Thursday November 15, 2018

Meal Rich in Calories Increases Risk of Diabetes

The results will be presented at the American Heart Association's Scientific Sessions 2018 in Chicago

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The researchers found that women with diabetes were 27 per cent more likely to develop cancer than women without diabetes but for men the risk was 19 per cent higher.
High calorie meal for dinner may up heart disease, diabetes risk. Pixabay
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Eating a meal rich in calories for dinner can increase the risk of diabetes as well as lead to poorer cardiovascular health, researchers have warned.

The findings showed that eating the majority of a person’s daily calories in the evening, post 6 p.m. may lead to an increased risk of developing pre-diabetes and high blood pressure, which can lead to diabetes and affect the heart.

Every one per cent increase in the number of calories eaten after 6 p.m. — about 20 calories in a 2,000-calorie daily diet — was associated with higher fasting glucose, insulin and insulin resistance, all of which are associated with an increased risk of diabetes.

Eating 30 per cent or more of a day’s calories after 6 p.m. was associated with a 23 per cent higher risk of developing high blood pressure and a 19 per cent higher risk of becoming pre-diabetic.

“There is increasing evidence that when we eat is important, in addition to what we eat and how much we eat,” said lead author Nour Makarem, a postdoctoral student at the Columbia University in New York.

“In our study we show that if you eat most of your calories before 6 p.m., you may have better cardiovascular health.

Diabetes
Representational image. Pixabay

“Your meal timing matters and eating earlier in the day may be an important strategy to help lower the risk for heart disease,” Makarem said.

However, night-time eating was not associated with being overweight and obese or having central adiposity (fat).

For the study, the team analysed the meal timing of 12,708 participants, aged 18 to 76, from the Hispanic Community Health Study/Study of Latinos.

Also Read- Exposure to Lead, Mercury Increases Cholesterol Levels

More than half of the study participants (56.6 per cent) reported consuming more than 30 per cent of their food intake after 6 p.m.

The results will be presented at the American Heart Association’s Scientific Sessions 2018 in Chicago. (IANS)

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Poor Aerobic Fitness Increases Risk of Diabetes in Kids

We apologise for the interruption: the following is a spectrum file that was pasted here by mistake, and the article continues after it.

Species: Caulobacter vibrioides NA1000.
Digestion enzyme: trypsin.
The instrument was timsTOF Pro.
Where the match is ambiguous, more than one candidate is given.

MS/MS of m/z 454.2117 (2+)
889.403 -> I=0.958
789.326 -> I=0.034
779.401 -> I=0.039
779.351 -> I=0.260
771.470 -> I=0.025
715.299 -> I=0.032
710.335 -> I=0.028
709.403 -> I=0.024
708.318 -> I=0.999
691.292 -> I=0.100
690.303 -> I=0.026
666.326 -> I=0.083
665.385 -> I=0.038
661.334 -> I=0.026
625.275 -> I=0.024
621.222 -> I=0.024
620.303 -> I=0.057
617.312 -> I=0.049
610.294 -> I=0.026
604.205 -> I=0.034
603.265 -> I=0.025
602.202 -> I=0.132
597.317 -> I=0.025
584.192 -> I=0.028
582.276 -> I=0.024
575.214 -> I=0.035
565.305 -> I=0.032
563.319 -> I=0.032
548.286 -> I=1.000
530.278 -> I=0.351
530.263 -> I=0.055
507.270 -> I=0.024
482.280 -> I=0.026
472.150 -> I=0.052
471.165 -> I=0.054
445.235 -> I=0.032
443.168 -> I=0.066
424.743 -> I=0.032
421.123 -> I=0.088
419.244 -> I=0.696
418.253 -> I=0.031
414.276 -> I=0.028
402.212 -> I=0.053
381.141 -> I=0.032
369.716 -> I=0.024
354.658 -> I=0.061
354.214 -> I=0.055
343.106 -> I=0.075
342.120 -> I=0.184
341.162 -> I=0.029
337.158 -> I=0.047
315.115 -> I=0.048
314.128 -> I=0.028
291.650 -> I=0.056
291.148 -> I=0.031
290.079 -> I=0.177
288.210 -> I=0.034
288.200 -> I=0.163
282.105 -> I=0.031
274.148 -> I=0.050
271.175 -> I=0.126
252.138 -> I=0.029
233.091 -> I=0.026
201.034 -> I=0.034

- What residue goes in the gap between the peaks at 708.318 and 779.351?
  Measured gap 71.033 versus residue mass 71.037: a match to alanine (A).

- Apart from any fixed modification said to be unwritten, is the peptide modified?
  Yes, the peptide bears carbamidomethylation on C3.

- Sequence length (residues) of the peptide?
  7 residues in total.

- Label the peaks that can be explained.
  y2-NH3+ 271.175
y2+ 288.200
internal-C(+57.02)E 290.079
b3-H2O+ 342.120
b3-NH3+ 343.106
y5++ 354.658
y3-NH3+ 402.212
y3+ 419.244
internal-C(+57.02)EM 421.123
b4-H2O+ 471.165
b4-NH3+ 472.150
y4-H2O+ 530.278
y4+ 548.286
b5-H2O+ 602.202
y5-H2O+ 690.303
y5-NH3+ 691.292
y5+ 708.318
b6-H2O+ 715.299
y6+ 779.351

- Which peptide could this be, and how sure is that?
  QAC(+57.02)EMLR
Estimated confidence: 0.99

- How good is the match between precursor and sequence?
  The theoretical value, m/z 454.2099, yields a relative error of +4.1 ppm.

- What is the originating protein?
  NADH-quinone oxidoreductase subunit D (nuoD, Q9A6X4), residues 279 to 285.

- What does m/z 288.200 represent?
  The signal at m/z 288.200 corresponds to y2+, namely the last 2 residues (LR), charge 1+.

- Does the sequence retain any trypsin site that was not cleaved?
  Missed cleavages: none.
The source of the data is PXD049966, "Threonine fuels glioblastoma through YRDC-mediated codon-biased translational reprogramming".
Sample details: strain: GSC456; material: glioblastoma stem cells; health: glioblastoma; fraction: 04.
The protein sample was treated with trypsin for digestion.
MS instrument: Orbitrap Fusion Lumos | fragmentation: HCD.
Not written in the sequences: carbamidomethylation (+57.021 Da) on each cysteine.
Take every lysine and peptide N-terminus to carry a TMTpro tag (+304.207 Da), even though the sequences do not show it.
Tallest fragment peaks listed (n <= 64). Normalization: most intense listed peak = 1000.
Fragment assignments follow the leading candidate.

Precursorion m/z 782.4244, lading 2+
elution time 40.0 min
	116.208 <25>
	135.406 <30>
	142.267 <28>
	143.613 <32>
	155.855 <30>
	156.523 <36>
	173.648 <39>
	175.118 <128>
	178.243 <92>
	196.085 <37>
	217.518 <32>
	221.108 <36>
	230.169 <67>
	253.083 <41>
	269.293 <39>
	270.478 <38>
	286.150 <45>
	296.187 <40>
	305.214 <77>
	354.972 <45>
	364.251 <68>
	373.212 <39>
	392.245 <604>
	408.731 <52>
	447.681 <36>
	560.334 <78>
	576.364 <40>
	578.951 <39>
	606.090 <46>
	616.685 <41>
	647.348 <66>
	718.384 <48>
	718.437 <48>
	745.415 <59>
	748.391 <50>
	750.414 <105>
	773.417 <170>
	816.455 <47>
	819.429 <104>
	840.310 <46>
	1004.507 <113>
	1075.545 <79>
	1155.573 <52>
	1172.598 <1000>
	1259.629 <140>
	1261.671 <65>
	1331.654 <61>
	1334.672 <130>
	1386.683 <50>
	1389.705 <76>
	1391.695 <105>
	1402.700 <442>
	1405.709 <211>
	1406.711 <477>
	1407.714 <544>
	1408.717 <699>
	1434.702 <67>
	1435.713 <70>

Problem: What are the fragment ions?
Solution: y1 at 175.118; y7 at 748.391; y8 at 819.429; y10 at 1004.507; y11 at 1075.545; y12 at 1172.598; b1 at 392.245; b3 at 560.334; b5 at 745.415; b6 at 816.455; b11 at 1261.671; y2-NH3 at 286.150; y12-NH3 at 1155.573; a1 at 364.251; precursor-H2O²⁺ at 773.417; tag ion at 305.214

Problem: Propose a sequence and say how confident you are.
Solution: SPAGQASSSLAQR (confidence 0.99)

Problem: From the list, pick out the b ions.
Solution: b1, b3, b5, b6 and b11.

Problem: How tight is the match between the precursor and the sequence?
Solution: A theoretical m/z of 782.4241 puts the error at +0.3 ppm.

Their aerobic fitness was determined by measuring peak oxygen uptake during a maximal exercise test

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Diabetes
Poor aerobic fitness can up diabetes, heart disease risk in kids. Pixabay

Lack of exercise, particularly poor aerobic fitness, in children increases their risk for developing Type-2 diabetes and cardiovascular disease, says a new study.

Children with poor aerobic fitness in proportion to their total body mass were found to have a significantly higher risk of Type-2 diabetes and cardiovascular disease than their peers having better aerobic fitness.

“Measures of aerobic fitness that are based on total body mass are better at predicting the risk of Type-2 diabetes and cardiovascular disease than measures that are based on skeletal muscle mass,” said Andrew Agbaje, lead researcher from the University of Eastern Finland.

“However, they exaggerate the role of aerobic fitness in children’s health,” he added.

For the study, researchers determined threshold values of aerobic fitness for 352 children, aged between 9 and 11 who are at an increased risk of Type-2 diabetes and cardiovascular disease.

Diabetes
Representational image. Pixabay

Their aerobic fitness was determined by measuring peak oxygen uptake during a maximal exercise test.

The team also calculated variables indicative of the risk of Type-2 diabetes and cardiovascular disease, such as waist circumference, blood levels of insulin, glucose, HDL cholesterol, and triglycerides as well as blood pressure.

Also Read- Your Genes May Not Help You Live Long

The study, published in the journal Scandinavian Journal of Medicine & Science in Sports, found that the traditional way of expressing aerobic fitness in proportion to total body mass overestimates the role of aerobic fitness in identifying children at an increased risk of these diseases.

“We should be cautious when interpreting aerobic fitness measures that are proportioned to total body mass in order to correctly identify children who truly need health and lifestyle intervention,” Agbaje noted. (IANS)